With all the fabulous plans you’ve made, it can be hard to keep up with your reading goals over the summer. I certainly struggle with picking up a book when I want to sleep in and enjoy the sun. However, over the course of my college experience, I picked up some handy tips to integrate reading into my summer plans.
The following five tips can help you combine a love for summer with a love of reading.
1. Find a Beautiful Spot
Perhaps you don’t live in a place where the sun hides for nine months, but I certainly get excited when it comes back for the summer. I love to hike, I love to go to the beach, I love to go running in parks. So I’ve started bringing my paperback or e-reader with me. You’d be surprised how much fun it is to sit down when you reach the top of the mountain you just climbed and take 15-30 minutes to read part of your book. You get to relax, look up from the book to a beautiful view, and exercise your mind after you’ve worked out your body.
2. Read in Transit
If you live in a city, you know it can take some time to get out to your favorite hikes or campsites—longer if you have to fight hordes of weekend warriors as everyone rushes out of the city.
Fear traffic no more! You can start thinking of these treks as valuable reading time. I started checking out books on tape from the library and listening to the CDs as I drive. It makes long drives seem short and gives me a reason to look forward to sitting in traffic. Seriously! I get to finish just one more chapter because of this traffic jam.
Pro tip: The more books on tape you listen to, the more you’ll fall in love with certain readers. I’ll often pick up a book on tape just because of who is reading it regardless of the plot. I’ve branched out into some fun genres I never would have picked out for myself this way.
3. Give up on Books You Don’t Love
This is controversial advice, but I stick by it. If you find that a book is taking you a really, really long time to read, or that you are not excited to get right back into it, it’s OK to let it go. This is NOT TO SAY you shouldn’t read books that challenge you or expand your worldview. Choosing to read a challenging book is a great objective that you can set before you pick up a book. But if you are reading for fun and it feels like a slog, there’s no shame in tossing the book aside and finding something captivating. I know I’ve have lost whole months of reading time trying to get into a book that someone recommended. If I don’t love the book and won’t move on, it will just sit on my nightstand while I do other things—like watch TV or play video games. When I get to this place (hopefully before), it’s time to chuck the book and read something better.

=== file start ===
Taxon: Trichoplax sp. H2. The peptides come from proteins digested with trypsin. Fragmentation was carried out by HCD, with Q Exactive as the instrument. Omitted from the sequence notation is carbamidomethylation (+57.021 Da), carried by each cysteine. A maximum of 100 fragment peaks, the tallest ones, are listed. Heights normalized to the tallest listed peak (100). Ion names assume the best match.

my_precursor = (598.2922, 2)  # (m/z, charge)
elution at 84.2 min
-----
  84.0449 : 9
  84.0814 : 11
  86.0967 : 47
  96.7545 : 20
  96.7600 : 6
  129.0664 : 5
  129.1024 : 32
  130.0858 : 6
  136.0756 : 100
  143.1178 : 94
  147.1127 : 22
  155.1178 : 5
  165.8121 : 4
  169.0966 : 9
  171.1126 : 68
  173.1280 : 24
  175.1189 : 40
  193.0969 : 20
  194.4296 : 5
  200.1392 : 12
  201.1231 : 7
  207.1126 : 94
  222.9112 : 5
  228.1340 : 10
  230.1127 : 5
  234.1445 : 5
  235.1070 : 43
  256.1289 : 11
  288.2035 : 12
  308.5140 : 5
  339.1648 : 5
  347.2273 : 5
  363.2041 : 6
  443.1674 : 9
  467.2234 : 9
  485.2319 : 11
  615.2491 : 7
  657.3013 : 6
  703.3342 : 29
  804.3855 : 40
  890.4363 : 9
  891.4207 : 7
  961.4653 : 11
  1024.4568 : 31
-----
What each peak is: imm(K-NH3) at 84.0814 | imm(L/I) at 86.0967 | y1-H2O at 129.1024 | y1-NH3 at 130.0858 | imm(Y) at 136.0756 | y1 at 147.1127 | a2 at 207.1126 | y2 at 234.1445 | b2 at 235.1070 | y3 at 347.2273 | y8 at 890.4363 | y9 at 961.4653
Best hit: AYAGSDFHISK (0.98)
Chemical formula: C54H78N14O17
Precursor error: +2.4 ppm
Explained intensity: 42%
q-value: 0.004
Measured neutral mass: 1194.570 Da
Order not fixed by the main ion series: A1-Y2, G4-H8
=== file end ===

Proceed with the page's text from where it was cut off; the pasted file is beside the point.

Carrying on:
4. Find a Reading Buddy
I am extremely externally motivated. Exercise, eating healthy, cleaning the house, you name it —I am so much more likely to get it done if someone holds me accountable. If you have a friend, family member, or neighbor who likes the same kinds of books that you do, make a two-person book club. Pick books to read together or simply suggest books back and forth. It can also be a great excuse to eat brunch on a sunny patio; you do have to pick an ideal location to discuss your book after all.
5. Set an Artsy Reading Goal
Think about how many books you want to read this summer. Then, come up with a working list of titles. This list can come from friends, library favorites, a subscription box, etc. Now think of an artistic way to celebrate each book you finish. Perhaps you take staged pictures of the book to post to your social media. Perhaps you print, draw, or paint the cover of the book to hang on a blank wall in your house. Perhaps you knit the characters’ names into a scarf or write cartoons parodying the story. Whatever creative outlet you enjoy, incorporate it into your reading. If you are thinking about how you can create a magazine collage out of the story, you might pay more attention to the plot and get more engaged in each character’s development.